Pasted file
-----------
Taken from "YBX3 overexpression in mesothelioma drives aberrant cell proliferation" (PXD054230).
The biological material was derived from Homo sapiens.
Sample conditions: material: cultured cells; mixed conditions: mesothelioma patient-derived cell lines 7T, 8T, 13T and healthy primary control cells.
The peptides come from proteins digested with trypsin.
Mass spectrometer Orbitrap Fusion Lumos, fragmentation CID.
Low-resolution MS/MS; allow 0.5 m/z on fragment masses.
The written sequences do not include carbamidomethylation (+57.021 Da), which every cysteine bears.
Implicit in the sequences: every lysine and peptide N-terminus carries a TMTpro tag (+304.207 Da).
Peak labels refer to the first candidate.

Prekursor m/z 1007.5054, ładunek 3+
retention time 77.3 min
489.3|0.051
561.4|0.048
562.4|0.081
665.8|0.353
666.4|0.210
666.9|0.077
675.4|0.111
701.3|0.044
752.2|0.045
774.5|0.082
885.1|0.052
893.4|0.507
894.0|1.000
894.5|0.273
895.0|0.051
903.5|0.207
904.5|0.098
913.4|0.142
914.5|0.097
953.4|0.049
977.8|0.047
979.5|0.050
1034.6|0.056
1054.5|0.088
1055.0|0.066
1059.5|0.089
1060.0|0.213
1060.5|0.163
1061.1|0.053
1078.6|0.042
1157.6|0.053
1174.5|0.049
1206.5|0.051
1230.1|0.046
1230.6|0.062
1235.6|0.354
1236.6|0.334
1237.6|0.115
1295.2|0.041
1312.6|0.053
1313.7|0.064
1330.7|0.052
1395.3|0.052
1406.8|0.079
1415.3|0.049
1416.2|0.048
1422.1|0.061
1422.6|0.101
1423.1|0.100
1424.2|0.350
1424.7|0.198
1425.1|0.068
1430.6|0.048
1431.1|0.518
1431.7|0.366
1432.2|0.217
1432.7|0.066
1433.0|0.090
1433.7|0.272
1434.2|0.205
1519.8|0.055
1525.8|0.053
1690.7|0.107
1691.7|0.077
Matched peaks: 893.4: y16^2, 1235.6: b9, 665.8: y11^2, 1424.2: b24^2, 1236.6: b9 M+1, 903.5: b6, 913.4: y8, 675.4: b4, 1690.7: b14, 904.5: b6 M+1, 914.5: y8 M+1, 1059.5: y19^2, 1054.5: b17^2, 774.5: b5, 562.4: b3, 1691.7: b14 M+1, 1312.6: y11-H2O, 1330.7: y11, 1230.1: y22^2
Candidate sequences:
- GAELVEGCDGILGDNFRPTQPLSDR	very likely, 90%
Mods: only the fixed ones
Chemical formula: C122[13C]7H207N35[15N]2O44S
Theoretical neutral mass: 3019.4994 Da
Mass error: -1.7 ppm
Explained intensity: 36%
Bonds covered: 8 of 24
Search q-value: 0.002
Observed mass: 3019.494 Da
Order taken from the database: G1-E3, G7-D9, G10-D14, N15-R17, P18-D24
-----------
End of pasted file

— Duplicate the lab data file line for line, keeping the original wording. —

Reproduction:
Taken from "YBX3 overexpression in mesothelioma drives aberrant cell proliferation" (PXD054230).
The biological material was derived from Homo sapiens.
Sample conditions: material: cultured cells; mixed conditions: mesothelioma patient-derived cell lines 7T, 8T, 13T and healthy primary control cells.
The peptides come from proteins digested with trypsin.
Mass spectrometer Orbitrap Fusion Lumos, fragmentation CID.
Low-resolution MS/MS; allow 0.5 m/z on fragment masses.
The written sequences do not include carbamidomethylation (+57.021 Da), which every cysteine bears.
Implicit in the sequences: every lysine and peptide N-terminus carries a TMTpro tag (+304.207 Da).
Peak labels refer to the first candidate.

Prekursor m/z 1007.5054, ładunek 3+
retention time 77.3 min
489.3|0.051
561.4|0.048
562.4|0.081
665.8|0.353
666.4|0.210
666.9|0.077
675.4|0.111
701.3|0.044
752.2|0.045
774.5|0.082
885.1|0.052
893.4|0.507
894.0|1.000
894.5|0.273
895.0|0.051
903.5|0.207
904.5|0.098
913.4|0.142
914.5|0.097
953.4|0.049
977.8|0.047
979.5|0.050
1034.6|0.056
1054.5|0.088
1055.0|0.066
1059.5|0.089
1060.0|0.213
1060.5|0.163
1061.1|0.053
1078.6|0.042
1157.6|0.053
1174.5|0.049
1206.5|0.051
1230.1|0.046
1230.6|0.062
1235.6|0.354
1236.6|0.334
1237.6|0.115
1295.2|0.041
1312.6|0.053
1313.7|0.064
1330.7|0.052
1395.3|0.052
1406.8|0.079
1415.3|0.049
1416.2|0.048
1422.1|0.061
1422.6|0.101
1423.1|0.100
1424.2|0.350
1424.7|0.198
1425.1|0.068
1430.6|0.048
1431.1|0.518
1431.7|0.366
1432.2|0.217
1432.7|0.066
1433.0|0.090
1433.7|0.272
1434.2|0.205
1519.8|0.055
1525.8|0.053
1690.7|0.107
1691.7|0.077
Matched peaks: 893.4: y16^2, 1235.6: b9, 665.8: y11^2, 1424.2: b24^2, 1236.6: b9 M+1, 903.5: b6, 913.4: y8, 675.4: b4, 1690.7: b14, 904.5: b6 M+1, 914.5: y8 M+1, 1059.5: y19^2, 1054.5: b17^2, 774.5: b5, 562.4: b3, 1691.7: b14 M+1, 1312.6: y11-H2O, 1330.7: y11, 1230.1: y22^2
Candidate sequences:
- GAELVEGCDGILGDNFRPTQPLSDR	very likely, 90%
Mods: only the fixed ones
Chemical formula: C122[13C]7H207N35[15N]2O44S
Theoretical neutral mass: 3019.4994 Da
Mass error: -1.7 ppm
Explained intensity: 36%
Bonds covered: 8 of 24
Search q-value: 0.002
Observed mass: 3019.494 Da
Order taken from the database: G1-E3, G7-D9, G10-D14, N15-R17, P18-D24